Let’s face it, many people will end up getting a speeding ticket at some point in their lives, and while there may be a fine invovled and a possible increase in car insurance premiums there are generally no lasting consequences to this kind of infraction. Under certain circumstances, though, exceeding the posted speed limit can actually be a criminal offense in Arizona punishable by a significant fine, probation, and even jail time.
If you were charged with criminal speeding, it may be a good idea to talk to an experienced defense attorney sooner rather than later. A Phoenix criminal speeding lawyer could help you understand why you were charged with a crime rather than a civil traffic violation and work with you to pursue a positive resolution to your case.
Under most circumstances, violating a posted speed limit on a public road in Arizona is considered a civil traffic citation. While multiple civil traffic violations could eventually lead to a license suspension, a single speeding ticket usually only requires the payment of a fine to be resolved and in many cases do not require a court appearance, if the person wishes to plead responsible for the ticket.
However, a speeding ticket can be a class 3 misdemeanor offense in Arizona.
In fact, under Arizona Revised Statutes §28-701.02, there are three specific circumstances under which speeding may be considered a criminal offense.
First, a person may be charged with criminal speeding if they exceed 85 miles per hour on a public roadway at any time, regardless of what the posted speed limit is.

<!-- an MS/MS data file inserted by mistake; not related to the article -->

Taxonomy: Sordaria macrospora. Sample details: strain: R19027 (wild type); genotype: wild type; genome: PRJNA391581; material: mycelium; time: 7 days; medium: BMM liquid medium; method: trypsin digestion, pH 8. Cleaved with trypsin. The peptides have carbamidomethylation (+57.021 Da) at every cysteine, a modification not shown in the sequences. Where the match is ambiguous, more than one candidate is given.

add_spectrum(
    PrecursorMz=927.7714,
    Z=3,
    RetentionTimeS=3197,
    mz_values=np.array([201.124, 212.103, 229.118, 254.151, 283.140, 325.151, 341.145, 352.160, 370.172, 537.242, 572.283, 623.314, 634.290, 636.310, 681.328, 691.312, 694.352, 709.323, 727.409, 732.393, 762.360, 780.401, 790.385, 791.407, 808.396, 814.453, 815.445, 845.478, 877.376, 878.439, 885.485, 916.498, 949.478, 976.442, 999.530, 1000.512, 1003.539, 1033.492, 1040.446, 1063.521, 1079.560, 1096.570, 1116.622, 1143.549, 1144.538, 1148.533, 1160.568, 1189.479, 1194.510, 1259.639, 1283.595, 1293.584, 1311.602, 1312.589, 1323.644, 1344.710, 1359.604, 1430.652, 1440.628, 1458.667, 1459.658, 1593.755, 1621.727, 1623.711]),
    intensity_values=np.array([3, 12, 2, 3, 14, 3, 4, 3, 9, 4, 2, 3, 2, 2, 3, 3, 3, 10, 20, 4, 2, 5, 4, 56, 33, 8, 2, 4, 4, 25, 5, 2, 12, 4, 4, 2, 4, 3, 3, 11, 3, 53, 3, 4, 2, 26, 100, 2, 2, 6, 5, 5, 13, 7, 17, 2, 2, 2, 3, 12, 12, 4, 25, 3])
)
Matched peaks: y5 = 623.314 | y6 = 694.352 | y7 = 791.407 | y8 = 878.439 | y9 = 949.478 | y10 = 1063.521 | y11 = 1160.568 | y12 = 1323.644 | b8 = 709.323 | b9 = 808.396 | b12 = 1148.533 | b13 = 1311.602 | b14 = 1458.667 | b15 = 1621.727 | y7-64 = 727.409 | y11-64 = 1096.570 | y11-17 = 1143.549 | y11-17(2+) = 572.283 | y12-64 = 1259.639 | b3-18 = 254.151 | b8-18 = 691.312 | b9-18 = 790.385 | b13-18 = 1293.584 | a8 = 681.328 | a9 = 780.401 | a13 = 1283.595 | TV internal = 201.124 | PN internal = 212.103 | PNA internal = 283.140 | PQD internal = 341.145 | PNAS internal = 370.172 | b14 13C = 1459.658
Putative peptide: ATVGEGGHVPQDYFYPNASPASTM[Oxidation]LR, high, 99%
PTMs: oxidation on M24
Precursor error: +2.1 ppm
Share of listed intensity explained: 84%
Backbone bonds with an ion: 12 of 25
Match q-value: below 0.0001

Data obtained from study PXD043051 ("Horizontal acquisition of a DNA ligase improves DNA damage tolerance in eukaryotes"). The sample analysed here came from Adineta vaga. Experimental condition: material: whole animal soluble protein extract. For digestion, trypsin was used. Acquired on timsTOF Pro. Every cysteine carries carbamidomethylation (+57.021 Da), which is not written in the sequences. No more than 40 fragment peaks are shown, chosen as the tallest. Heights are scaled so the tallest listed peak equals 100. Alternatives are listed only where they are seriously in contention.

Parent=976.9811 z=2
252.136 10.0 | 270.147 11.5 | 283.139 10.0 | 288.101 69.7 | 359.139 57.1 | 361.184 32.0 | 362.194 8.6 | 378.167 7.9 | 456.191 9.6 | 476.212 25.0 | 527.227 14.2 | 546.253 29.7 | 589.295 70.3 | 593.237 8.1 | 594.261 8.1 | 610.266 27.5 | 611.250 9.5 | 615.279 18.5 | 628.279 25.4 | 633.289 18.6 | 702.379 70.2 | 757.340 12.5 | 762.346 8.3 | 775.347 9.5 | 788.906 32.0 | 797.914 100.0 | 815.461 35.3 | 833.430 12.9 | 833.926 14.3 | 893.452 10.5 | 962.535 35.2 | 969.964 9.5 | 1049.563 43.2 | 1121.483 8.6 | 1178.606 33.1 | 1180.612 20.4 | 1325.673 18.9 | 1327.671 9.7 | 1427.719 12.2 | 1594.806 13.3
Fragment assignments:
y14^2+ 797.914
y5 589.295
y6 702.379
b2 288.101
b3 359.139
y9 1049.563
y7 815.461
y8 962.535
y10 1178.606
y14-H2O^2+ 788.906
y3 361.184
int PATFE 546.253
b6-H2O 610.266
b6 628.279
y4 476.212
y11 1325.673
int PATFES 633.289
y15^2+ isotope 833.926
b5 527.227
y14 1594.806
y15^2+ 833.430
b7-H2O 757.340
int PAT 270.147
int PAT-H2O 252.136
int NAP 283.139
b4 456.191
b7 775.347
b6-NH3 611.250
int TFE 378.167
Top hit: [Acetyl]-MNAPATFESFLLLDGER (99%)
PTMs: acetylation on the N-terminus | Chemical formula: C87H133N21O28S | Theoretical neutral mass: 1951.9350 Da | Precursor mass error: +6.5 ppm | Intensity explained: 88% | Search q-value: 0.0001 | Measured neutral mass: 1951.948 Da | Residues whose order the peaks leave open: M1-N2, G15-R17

Second, criminal speeding charges may be levied against anyone who drives 20 miles per hour or more over the posted speed limit in a residential or business area, or who exceeds 45 miles per hour in an area with no posted speed limit.
Third, anyone who drives faster than 35 miles per hour when in a school zone or approaching a school crossing may be charged with criminal speeding. A local attorney could help a person charged with criminal speeding under any of these circumstances protect their legal rights and best interests.
Since criminal speeding is a class 3 misdemeanor, the maximum penalties a convicted defendant might face include a $500 fine plus a court surcharge fee of 83 percent of that amount, one-year probation, and up to a 30-day jail sentence. A criminal speed conviction will also put up to three points a person’s Arizona driver’s license, which may result in a license suspension if they have received enough points for any previous offenses.
Even if a court elects not to levy criminal sanctions against a person convicted of criminal speeding, they may still require them to attend defensive driving school. However, attending defensive driving school in order to dismiss the ticket is not an automatic right when facing a criminal speeding ticket.
Since criminal speeding convictions can never be set aside once added to someone’s criminal record, seeking representation from a seasoned Phoenix traffic lawyer may be crucial for anyone seeking to keep their record clean.
As you can see, a criminal speeding ticket can have serious long-term consequences. In addition, because the case is considered criminal, they are usually assigned to a prosecuting attorney to represent the State and prosecute the case against you so why not have a defense attorney on your side to help you navigate the work towards the best outcome possible.
While there are never any guaranteed outcomes, working with a Phoenix criminal speeding lawyer may be key to minimizing your chances of facing these and other penalties as a result of your case. To schedule a free consultation and strategy session and discuss your legal options with trustworthy attorneys, call today. We’re here to help.